7. ### JAS

Jul 3, 2001
California
The bass sounds really good with the feet were they are, but doesn't angling the bridge downward create longer string length, which creates less tension, not just lower strings? I am worried about the bridge's health in this weird looking possition, but it sounds really good. with the bridge straight up and down with the feet were they are there is more tension.

8. ### anonymous0726Guest

Nov 4, 2001
I have to disagree that tilting the bridge simply lowers the strings. I've done side-by-side comparisons and am certain the as the bridge is tilted toward the fingerboard the perceived tension increases and tipping toward the tailpiece lowers the perceived tension, with string height being compensated for the adjustment.

I like the direct sound that a lighter bridge gets you, and a lighter bridge will warp after time. No biggie, have another bridge cut. I've seen ancient bridges on basses as well and they're generally thicker than hell. A thick bridge will dampen the sound, and there are those that prefer this sound.

9. ### anonymous0726Guest

Nov 4, 2001
Longer strings lengths have higher tension. Perceived tension anyhow. I suspect it might have something to do with mass, as the mass of the moving strings increases with string length. Given that, I don't know why percieved tension would decrease with the bridge-tilting trick, but my experience says 'it do'.

10. ### Don Higdon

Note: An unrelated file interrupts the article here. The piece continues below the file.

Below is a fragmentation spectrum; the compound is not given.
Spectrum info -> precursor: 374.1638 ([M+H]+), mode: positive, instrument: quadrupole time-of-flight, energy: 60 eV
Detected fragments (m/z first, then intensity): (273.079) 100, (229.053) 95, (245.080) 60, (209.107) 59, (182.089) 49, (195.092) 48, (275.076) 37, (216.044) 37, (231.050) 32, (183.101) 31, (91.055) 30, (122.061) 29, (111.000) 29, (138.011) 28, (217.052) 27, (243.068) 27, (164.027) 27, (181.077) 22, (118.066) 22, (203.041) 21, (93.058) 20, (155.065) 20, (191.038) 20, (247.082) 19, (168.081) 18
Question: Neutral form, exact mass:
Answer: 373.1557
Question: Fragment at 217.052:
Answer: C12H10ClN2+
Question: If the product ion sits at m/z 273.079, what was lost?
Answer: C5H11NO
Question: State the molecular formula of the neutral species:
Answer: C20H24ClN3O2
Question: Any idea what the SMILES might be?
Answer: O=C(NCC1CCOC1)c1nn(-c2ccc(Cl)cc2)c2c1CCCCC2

Dec 11, 1999
Princeton Junction, NJ
Well, folks, we got us a first rate luthier in the room. Welcome, Jeff. And since you won't, for starters I'll tell everybody you've attracted members of the New York Philharmonic as clients. And if you remember supplying Arnold Schnitzer with a 1/8 bridge last year, it was for my bass. You also figured in another bass of mine, but I'll cover that when I start another thread to introduce you.

11. ### Jeff BollbachJeff Bollbach Luthier, Inc.

Dec 12, 2001
freeport, ny
Thank you for the warm welcome, Don. Actually you are wrong though. I had planned for my next post to list all the big name people who came to me in order to demonstrate how cool I was. Thanks for saving me the trouble. [do I need to put in a lol?] But seriously folks, this seems like a really great forum. 99 percent of the time I am chained to the bench but I love to talk about basses-so this should be a wonderful place to hang.